We still have 178 companies that have not grown up yet that we will still help tend, but we are not going to be making the new investment decisions. That is part of how we are going to continue to grow and evolve. As the summer associates program grows from a Kapor Capital program to an ecosystem program, it is going to move over to the Kapor Center. This way it can have more philanthropic support. We test all kinds of ideas and we move the ones that stick over to the foundation or elsewhere. We have done some pioneering pitch competitions, which will be taken over. One was our People Ops tech that I started six years ago. People thought it was nuts that we were going to fund seed-stage tech companies whose purpose was mitigating bias in any stage of employment or education. In 2019, you had to have a product in market. It could not just be an idea. You could not have raised more than $2M. In two weeks, we had 150 applicants. We would like to pioneer things of this nature, and then let other people work with us or just take them and run with them.

Reflecting on Social Shifts in the Industry

MK: Let me amplify one thing. I would identify an area that is ready for some intentional experiment on our part. We have not done this yet, but we want to think it through. There is so much interest among allocators of capital for ESG investments. I would not say that their understanding of what that means is in depth, but there is an opening. They are coming to the funds that they usually invest in the big PE growth firms saying, “What have you got?” There is a scramble going on. Everybody now has an “impact” fund, but I do not think it is meeting the underlying need. There is an opportunity now to do something, given a social shift in desire among the capital allocators.

FKK: We work closely with London-based Generation Investment Management. They have 25 billion under management.

MK: It was a firm started by Al Gore and David Blood.

FKK: We have worked with them since the beginning. We were their second client in terms of investing foundation assets. We have a survey in the field which we are closing up in a week. I have done every employee survey Generation has ever had done in seventeen years. We work with them on human capital issues, but they have a very rigorous view of sustainable capitalism. Although their primary focus is environmental, one of the first things I worked with them on 16 years ago is for their public equities investing. When they go to a public company, they are trying to figure out how to measure a sustainable approach. They know how to measure a sustainable approach to carbon, but now how to measure a sustainable approach to employees. I gave them a series of questions and issues that they have updated and iterated on over time. When they are doing their diligence, and they ask to speak to the Human Resources person or the chief people officer, people get really nervous. No one ever asks in diligence to speak to the chief people officer. If everyone agrees that we are in a knowledge-based economy, and people are the greatest asset of nearly every firm, the fact that nobody ever talks to the head of people in their diligence is all by itself remarkable. Generation did not release their returns for the first ten years, because they are against short-termism. When they did, they were the third-highest in terms of financial returns fund in the world of all categories. They have maintained being in the top five for their existence.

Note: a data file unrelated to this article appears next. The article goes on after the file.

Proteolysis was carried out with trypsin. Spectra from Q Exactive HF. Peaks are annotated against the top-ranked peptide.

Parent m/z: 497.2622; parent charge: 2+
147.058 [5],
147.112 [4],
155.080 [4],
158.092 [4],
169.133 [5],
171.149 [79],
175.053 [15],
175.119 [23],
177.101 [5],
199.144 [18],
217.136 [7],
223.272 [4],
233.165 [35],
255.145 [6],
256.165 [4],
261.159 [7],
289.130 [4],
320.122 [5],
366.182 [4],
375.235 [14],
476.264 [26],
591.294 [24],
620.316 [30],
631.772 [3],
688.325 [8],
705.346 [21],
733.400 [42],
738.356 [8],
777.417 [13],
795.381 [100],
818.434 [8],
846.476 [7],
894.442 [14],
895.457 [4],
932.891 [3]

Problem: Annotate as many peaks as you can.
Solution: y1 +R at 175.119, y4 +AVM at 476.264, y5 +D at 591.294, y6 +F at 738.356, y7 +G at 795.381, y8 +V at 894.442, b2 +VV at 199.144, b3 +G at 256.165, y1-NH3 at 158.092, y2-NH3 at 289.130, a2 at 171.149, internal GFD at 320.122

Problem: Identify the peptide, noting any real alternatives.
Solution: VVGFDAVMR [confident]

FKK: The focus on people. Lila Preston is a white woman who heads their private equity. They do growth and they do not do seed stage. They are a billion-dollar fund, and they led the Series C in Asana, where we were the seed stage. They led the Series B in Nest where we were an investor. They now ask to meet all of our companies at the seed stage and follow them. They think we are a great feeder of talent. They have asked me for help on racial equity. There is a group of impact private equity investors with about a dozen people. Lila sponsored a meeting in December where I did the opening framework on how impact investors are all billion-dollar-plus funds and ought to be thinking about racial equity.

MK: That is a new conversation.

EB: It is a new conversation, although it should not be. In 2020, we saw that investments in women went down. Is that alarming? Is there a problem for diversity? Are we going in the wrong direction as a group or as an ecosystem? What are your predictions for where we are at the moment, what we need to do next to make sure that we continue the upward trajectory and get issues such as ethnicity to the table?

FKK: Despite being a white woman myself, I am very critical of white women and white women in the investment space. I am the only one who spoke out critically on record when All Raise formed a few years ago. There is a fundamental issue. In the US context, the majority of white women voted for Trump in 2016, and a greater number of white women voted for Trump in 2020. Until you talk about all the white women who tried to overthrow the US government at the Capitol in January 2021, we cannot have a gender lens conversation that makes sense to me, unless we have an intersectional lens. The gap-closing framework makes much more sense than a demographic framework. We should look at the impact on communities if a business succeeds. Kapor Capital implemented a founder’s commitment in January of 2016. For five years, we do not write a check, unless the founders commit to hiring a diverse team and building an inclusive culture. This is not a check-the-box, and it is not a test. We want to help them. We emphasize that there is not a one-size-fits-all. We look at the demographics of the team, we help them set goals. We will help them hire, as we have a full-time talent person who helps our companies hire. The goal should be to have the employees look like the customers. If somebody does not have that goal, I would question their ability to design the best products and services. Some people think we are just about political correctness, but we see it as the best possible business strategy. We see it in our returns as well. The majority of kids in kindergarten through 12th grade education are kids of color in the United States. If you are an EdTech company, the majority of your employees ought to be kids of color, because they are going to design the most effective educational materials.